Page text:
As a Director of Educational Technology, my biggest challenge is giving students and teachers the guidance to help foster authentic and imaginative learning solutions with the help of technology. Its sounds glorious when I type it, yet in practice it sometimes seems near impossible.
When we launched our iPad 1:1 Pilot program as well as three classroom iPad carts, our philosophy has been centered around the SAMR Model coupled with content creation and curation based apps. This meant staying away from “Appcentric” Apps that either perform a singular function, or do not have the ability to export its content.
Today in the Advanced iPad Workshop with @GregKulowiec in addition to filling my brain with so much information it was ready to explode, we put a name to this philosophy.
It’s called App Fluency
and its my favorite new word. In the video above I used multiple apps to create a hopefully humorous video short about the difference between App Fluency and App Addiction. (Camera, Tellagami, Morfo, iMovie, Google Drive & Youtube) The process of App Fluency is that our experience with the iPad is not based on the iPad itself, but its ability to achieve a specific and hopefully lofty learning outcome. This means that our ability to glide seamlessly through multiple apps should be not only effortless, but effective, and with practice, invisible. Since our main focus is on achieving our goal, each App and the iPad itself is simply part of the tool kit to build the project.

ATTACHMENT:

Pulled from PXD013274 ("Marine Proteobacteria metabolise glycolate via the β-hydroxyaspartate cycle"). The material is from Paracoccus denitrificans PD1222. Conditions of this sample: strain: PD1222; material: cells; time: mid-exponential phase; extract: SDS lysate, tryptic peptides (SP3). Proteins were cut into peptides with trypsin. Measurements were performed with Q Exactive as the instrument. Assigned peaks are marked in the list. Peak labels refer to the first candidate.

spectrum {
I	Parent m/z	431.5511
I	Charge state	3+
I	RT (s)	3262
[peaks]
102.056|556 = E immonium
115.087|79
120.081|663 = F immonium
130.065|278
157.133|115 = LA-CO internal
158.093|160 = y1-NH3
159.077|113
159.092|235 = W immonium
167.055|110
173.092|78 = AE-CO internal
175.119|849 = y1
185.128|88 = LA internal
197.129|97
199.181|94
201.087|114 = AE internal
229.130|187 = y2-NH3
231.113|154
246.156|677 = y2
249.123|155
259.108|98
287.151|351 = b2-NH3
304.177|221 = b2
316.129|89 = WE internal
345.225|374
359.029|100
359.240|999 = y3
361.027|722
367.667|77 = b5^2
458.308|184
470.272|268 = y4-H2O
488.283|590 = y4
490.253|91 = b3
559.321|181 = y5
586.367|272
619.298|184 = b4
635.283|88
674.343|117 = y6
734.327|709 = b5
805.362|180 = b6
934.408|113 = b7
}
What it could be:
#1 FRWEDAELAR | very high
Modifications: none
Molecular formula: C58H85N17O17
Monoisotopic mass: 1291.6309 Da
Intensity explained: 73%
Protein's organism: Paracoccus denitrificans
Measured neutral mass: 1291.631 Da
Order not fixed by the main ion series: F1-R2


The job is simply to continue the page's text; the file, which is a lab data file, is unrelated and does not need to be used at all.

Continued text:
While hammers and screw drivers have lost their technologically advanced luster, they are a reminder of how effective tools are when they become invisible.
We all know what it feels like to put together furniture from IKEA, and no one seems to get caught up with the screws, compressed particle board, or even the “super useful” allen key.
We see the pieces on the floor of our living space, and close our eyes envisioning a sturdy, complete, beautiful bookshelf that doesn’t take us an entire Sunday to put together. This is how a person needs to approach using an iPad as a learning tool. True, your IKEA bookshelf doesn’t have Angry Birds loaded on it, or the ability to stream movies from your Netflix account, but it has everything to do with how we view iPads as a tool for teaching and learning.
@GregKulowiec wrote that if we “believe that […] pioneering the use of iPads and tablets in schools […] is about the iPad, then […] we have failed.”